The initial project focuses on the investigation of the use of satellite images as a source of data for land use, for example, estimating the forest coverage of the UK from the images to measure indicator 15.1.1. Satellite data has the potential to provide a number of the SDG indicators, particularly those dealing with land use such as indicator 2.4.1, the proportion of agricultural area under productive and sustainable agriculture, or indicator 15.3.1, the proportion of land that is degraded over the total area. The Campus will also continue to work with the ONS SDG team to identify novel solutions for other data gaps.
Work has begun evaluating the global indicators to identify the role that geospatial data could play in filling data gaps as well as augmenting, validating, disaggregating, disseminating or visualising sustainable development data. Part of this has included evaluating the spatial disaggregation methods used by the World Pop Project, a project that aims to provide detailed and open access population distribution datasets. ONS has also taken part in a global project to evaluate the feasibility of using the Esri geospatial platform as a reporting mechanism for SDGs, which would allow the UN to pull data directly from member states.
ONS is a member of the Geospatial Working Group of the United Nations Inter-Agency and Expert Group (UN IAEG), which is considering the availability of global geospatial datasets and identifying spatial methodology that could be used to provide disaggregated data. ONS also worked on the development of the Global Statistical Geospatial Framework – a set of principles developed by the UN Expert Group on the Integration of Statistics and Geospatial Information (UN EG-ISGI) to support the use of geospatial data within the sustainable development agenda.Nôl i'r tabl cynnwys
Plans for future publications will be informed by the results of our recent consultation on the approach to reporting and filling data gaps, to which we received over 100 responses. Our initial analysis has told us that people are interested in seeing Sustainable Development Goals (SDG) analysis in a range of formats to reach the broadest possible audience; that they would like the analysis to be supported by easily accessible data; and they highlighted the importance of having clear governance of this work. We are in the process of analysing these results in more detail and will publish a formal response in December.
As well as making the data available for people in our online reporting platform, we will be putting the data into context in a series of narrative publications. Our first publication, on 13 October 2017, looked at the two indicators in Goal 3 that relate to child mortality. We reported that although the UK has seen big improvements in under five and neonatal mortality rates, surpassing the UN targets of 25 and 12 deaths per 1,000 live births over 40 years ago, the rate of progress has slowed in recent years, with many EU countries now recording lower mortality rates than the UK.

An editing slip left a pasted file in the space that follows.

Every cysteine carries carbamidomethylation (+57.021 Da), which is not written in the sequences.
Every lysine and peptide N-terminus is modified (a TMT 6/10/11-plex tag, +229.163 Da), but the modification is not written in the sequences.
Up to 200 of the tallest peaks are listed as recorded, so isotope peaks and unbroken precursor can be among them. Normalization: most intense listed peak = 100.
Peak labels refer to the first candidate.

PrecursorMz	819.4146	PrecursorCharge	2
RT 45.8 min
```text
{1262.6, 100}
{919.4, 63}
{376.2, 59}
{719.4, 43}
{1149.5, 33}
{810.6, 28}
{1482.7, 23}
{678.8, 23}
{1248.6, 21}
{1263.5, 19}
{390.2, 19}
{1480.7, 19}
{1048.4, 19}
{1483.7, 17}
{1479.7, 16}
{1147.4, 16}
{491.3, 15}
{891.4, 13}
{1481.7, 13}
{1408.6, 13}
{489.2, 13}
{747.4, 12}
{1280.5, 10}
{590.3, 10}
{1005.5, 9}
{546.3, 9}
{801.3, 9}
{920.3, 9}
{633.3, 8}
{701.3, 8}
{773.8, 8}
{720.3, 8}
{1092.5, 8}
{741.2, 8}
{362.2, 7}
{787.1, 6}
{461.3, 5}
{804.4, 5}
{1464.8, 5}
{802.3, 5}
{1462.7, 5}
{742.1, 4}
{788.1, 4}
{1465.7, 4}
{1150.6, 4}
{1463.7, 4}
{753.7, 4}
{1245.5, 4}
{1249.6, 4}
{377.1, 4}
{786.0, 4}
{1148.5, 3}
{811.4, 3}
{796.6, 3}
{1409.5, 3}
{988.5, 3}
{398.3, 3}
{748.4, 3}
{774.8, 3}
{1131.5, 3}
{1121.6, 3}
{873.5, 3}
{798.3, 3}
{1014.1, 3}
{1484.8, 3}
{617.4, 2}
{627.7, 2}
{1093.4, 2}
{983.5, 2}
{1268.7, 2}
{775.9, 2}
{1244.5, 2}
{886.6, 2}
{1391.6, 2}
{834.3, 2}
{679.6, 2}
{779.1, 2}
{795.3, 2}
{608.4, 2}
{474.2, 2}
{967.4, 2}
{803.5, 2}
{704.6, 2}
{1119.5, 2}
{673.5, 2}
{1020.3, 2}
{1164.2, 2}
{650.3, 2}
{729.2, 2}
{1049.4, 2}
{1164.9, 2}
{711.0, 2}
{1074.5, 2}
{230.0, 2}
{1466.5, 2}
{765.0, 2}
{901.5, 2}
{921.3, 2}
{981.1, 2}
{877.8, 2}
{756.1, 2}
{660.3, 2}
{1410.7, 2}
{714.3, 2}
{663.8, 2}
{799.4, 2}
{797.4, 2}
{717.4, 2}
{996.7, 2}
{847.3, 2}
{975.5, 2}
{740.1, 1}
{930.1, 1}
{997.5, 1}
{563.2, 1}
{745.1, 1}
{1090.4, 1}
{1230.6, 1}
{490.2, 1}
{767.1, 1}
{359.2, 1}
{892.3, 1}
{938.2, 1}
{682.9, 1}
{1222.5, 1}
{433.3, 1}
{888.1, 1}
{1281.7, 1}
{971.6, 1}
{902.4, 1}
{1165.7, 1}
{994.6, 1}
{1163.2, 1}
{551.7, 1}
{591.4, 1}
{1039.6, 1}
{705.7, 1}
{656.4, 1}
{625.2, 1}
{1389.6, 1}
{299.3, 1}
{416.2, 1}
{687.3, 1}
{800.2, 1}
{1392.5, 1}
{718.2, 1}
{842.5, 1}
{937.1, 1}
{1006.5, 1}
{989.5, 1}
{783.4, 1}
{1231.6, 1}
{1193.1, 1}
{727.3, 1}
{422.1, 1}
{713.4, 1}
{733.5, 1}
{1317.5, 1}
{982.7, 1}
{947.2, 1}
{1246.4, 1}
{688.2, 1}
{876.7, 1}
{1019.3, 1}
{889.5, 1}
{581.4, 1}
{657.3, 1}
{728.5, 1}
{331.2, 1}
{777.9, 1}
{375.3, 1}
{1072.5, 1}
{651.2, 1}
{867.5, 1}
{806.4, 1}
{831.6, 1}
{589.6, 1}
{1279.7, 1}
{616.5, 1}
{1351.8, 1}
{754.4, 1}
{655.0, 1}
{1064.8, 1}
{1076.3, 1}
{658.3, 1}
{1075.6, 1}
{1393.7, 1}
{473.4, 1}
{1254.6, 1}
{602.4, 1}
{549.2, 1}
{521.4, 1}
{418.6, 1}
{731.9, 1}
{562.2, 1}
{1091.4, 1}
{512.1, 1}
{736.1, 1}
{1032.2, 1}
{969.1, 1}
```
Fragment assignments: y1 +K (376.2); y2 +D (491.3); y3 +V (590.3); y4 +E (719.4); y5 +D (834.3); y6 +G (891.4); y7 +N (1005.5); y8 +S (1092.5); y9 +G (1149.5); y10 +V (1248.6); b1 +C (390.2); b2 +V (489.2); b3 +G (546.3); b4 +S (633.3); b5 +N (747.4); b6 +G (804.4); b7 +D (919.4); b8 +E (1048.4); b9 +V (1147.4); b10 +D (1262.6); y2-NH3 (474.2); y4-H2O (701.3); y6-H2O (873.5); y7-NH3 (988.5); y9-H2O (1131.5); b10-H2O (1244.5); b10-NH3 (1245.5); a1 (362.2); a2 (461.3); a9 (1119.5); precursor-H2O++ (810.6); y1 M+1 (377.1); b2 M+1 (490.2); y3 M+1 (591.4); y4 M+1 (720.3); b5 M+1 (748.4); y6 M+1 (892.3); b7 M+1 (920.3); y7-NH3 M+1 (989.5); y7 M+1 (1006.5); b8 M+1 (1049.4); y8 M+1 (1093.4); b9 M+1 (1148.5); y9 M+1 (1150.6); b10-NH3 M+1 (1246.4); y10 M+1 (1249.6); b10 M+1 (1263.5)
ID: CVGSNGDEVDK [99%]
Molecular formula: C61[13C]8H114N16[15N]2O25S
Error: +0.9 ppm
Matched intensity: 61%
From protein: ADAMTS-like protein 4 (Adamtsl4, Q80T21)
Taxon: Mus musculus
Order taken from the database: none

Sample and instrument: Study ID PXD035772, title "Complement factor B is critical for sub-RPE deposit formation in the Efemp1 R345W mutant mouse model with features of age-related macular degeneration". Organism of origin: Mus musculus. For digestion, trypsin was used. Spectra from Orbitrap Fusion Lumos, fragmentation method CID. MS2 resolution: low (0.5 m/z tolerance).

This publication was a small piece, looking at two indicators; we have plans for similar pieces later this month. At the moment our vision is to release a series of short pieces using a variety of mechanisms to target different audiences and users. This will lead on to more detailed, thematic analysis, and cross-cutting analysis looking at relationships between indicators, targets and goals. We are keen that our narrative reporting should be collaborative and will be reaching out to partners across government and beyond to look for opportunities to work together.
It is important to remember that the SDG targets are not national targets, they are global, and all countries must strive to make improvements so that we reach the global targets collectively. What we can do in the UK is measure our position in 2015 and monitor any changes over time to see whether or not we are making progress in the right direction. In the meantime, we will make our reports on specific indicators and themes available on our National Reporting Platform.Nôl i'r tabl cynnwys
Information about the goals, targets and indicators from a global perspective is available on the UN’s sustainable development website, and the UN publishes an annual report outlining progress towards achieving the goals as well as making the international data available online.
The UK government published a document earlier this year explaining their approach to delivering the goals at home and abroad.
If you have further questions, or would like to provide feedback on our reports or our National Reporting Platform, please contact us at firstname.lastname@example.org.Nôl i'r tabl cynnwys
Table 1 shows how many of the global Sustainable Development Goal (SDG) indicators we have acquired for each goal, and whether or not we have disaggregated data. The total number of indicators is 244, as shown in the table below. However, since nine indicators repeat under two or three different targets the actual total number of individual indicators in the list is 232. We have data for 96 indicators, which is 41% of 232 and 39% of 244 indicators. For more information, see the SDG Indicators framework.
Table 1: Data acquired for global Sustainable Development Goal indicators, by disaggregation, UK, 2017
|Goal||Number of Indicators for the Goal||Number of Indicators for which we have data||Age||Sex||Income||Geography||Ethnicity||Disability Status||Migratory Status||Other Characteristics|
|Source: Office for National Statistics|
Download this table Table 1: Data acquired for global Sustainable Development Goal indicators, by disaggregation, UK, 2017.xls (30.7 kB)
This information is correct at the time of publication. However, data collection is ongoing and more indicators will be added to our reporting platform as they are identified, acquired and quality assured.Nôl i'r tabl cynnwys